Today (10th December) would have been Ada Lovelace’s birthday. Sadly, a lot of people don’t know who she was but when you do a bit of research she is quite an amazing woman. It is well worth setting her as a research project for your pupils.
An interesting dilemma today – year 1 children, using 2Paint a Picture teach them to use different size brushes, improve their mouse skills and, as it was Remembrance Day at the weekend, draw some poppies.
And what is the dilemma? Should I just let them loose and see what they produce or should I show them how they can very quickly produce a poppy with a few quick “blobs” of different sizes. Do I let them be creative or do I direct their artwork?
The answer? I’m still not sure. Five year olds need the opportunity to play and be creative but we also want them to learn skills. I hope I enabled both. Click on the picture below to have a look at their results and see what you think.
I was at an ICT conference yesterday and during a talk on the proposed new curriculum for computing I was reminded of something Einstein said:
“Imagination is more important than knowledge. For knowledge is limited to all we now know and understand, while imagination embraces the entire world, and all there ever will be to know and understand.”
2Simple have done it again! They have produced an early years record keeping app that will run on iPhones, iPads and Android devices. It is called 2Build a Profile and is described as:
“A simple and fun way to log children’s achievements against the EYFS profile. Every child has an individual portfolio of achievements. Take photos for evidence, then tag them with children’s names and Foundation Stage targets.”
The app is very simple to use, saves time and reduces paperwork. It is a finalist in the 2013 Bett Awards and like all 2Simple software it is “simply the best”!
More details about the app can be found on their website and you can try it free for 30 days.
One of my first blog posts on this site was about how little contact children have with nature these days and the impact it can have on their health and wellbeing. Last night the Country File TV program on BBC referred to the National Trust’s campaign to encourage children to get out of doors, they have published a list of “Fifty things to do before you’re 11¾”, a quick Google this morning brought up the list on the CBBC Newsround site along with a video report and the site that the National Trust have set up for their campaign.
The list is quite exciting and the activities would lend themselves to all sorts of classroom activities as well including literacy and numeracy. I’m sure that with a little imagination teachers would be able to tick off some of their required boxes whilst the children are happily ticking off some of their 50 boxes!
Of course, one of the big questions is, which ones have you been able to tick off, either before you were 11¾ or since then?
Me, I’ve got a couple to do still – where’s my GPS?
What food do birds prefer?
If you have a classroom that looks out onto a green patch, flower bed or hedge why not help your children to do a scientific investigation into what types of food each type of bird prefers? The children can help to plan a fair experiment but at the simplest level the experiment involves putting out piles of different bird food or filling different feeders with different foods and seeing which birds go to which food. Some suggestions for different types of food are:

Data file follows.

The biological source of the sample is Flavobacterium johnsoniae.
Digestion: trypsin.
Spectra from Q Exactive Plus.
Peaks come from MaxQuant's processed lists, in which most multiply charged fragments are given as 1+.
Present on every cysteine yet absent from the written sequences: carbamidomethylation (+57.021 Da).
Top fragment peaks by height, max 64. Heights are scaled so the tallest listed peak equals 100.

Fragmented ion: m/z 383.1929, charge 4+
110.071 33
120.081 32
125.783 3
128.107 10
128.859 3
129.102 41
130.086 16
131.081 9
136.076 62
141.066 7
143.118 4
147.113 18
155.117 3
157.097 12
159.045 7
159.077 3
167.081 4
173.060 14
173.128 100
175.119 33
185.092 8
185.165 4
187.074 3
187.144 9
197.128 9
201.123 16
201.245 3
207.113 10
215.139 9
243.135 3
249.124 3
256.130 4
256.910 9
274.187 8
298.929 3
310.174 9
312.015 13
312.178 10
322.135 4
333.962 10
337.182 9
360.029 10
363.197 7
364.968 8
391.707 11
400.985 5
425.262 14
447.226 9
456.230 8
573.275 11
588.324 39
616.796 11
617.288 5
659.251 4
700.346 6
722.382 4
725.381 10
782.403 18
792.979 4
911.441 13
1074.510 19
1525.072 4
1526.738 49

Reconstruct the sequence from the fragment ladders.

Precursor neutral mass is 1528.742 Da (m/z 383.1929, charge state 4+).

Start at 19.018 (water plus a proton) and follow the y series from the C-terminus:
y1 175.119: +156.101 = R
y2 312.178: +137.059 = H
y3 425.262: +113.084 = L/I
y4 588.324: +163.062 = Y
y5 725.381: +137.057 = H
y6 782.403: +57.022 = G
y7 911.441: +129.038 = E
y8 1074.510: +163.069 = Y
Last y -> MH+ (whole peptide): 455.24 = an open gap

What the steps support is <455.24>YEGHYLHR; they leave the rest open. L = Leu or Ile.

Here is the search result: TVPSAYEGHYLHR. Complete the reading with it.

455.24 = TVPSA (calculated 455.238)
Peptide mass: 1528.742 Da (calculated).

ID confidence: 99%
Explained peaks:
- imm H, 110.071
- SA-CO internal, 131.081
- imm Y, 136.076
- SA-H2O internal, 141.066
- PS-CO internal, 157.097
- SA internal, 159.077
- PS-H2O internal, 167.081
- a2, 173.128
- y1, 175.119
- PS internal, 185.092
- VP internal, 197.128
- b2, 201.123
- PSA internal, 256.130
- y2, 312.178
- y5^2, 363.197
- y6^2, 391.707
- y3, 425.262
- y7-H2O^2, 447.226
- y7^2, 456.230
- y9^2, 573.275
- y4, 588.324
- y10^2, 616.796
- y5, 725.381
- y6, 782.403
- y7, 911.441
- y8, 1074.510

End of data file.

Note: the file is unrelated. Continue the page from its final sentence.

- fat or suet balls (you could make your own or buy them)
- fruit such as apples, pears, etc
- sultanas and raisins
- peanuts – these should be in a proper peanut feeder, young birds can choke if they try to eat a whole peanut
- bread crumbs
- porridge oats
- different types of seed eg sunflower (compare hearts with unshelled), Nyjer, etc
- grated cheese
And don’t forget to supply some water as well! You will also need some bird identification charts -the RSPB do some excellent wall cards.
The children will need to plan the experiment, or a series of experiments (they may compare the same food but put one on the ground and one in a feeder, etc), how to record the results, how they present the results (tables, graphs, pie charts?), how to write a report and how to interpret the results. They also need to identify who their report is going to be for.
Once they have done this why not publish it on your school website or blog, publicise it to other schools and to parents, give a presentation to other classes or parents, send details of the report to the RSPB, bird food producers (they might send you some free samples!), the local press or local shops that sell bird foods. Send me details of your online report and I will publicise it for you.
Having identified the best foods for particular birds why not make some advertising leaflets promoting the feeding of birds, give them out to parents, leave some in your school entrance to show off your work or take them to your local bird food suppliers?
A search on the Internet should also identify other schools and organisations who are reporting about their bird life and nature studies, maybe you can connect up with them and compare results.
If you need help with identifying birds why not ask the parents, most schools will have one or more “twitchers” amongst their community – just warn them not to give all the answers away!
If you do any of this, sit down at home with a cup of tea looking out of your window at your own bird feeders and reflect on what changes have occurred to your class since you introduced them to birds …. And to you!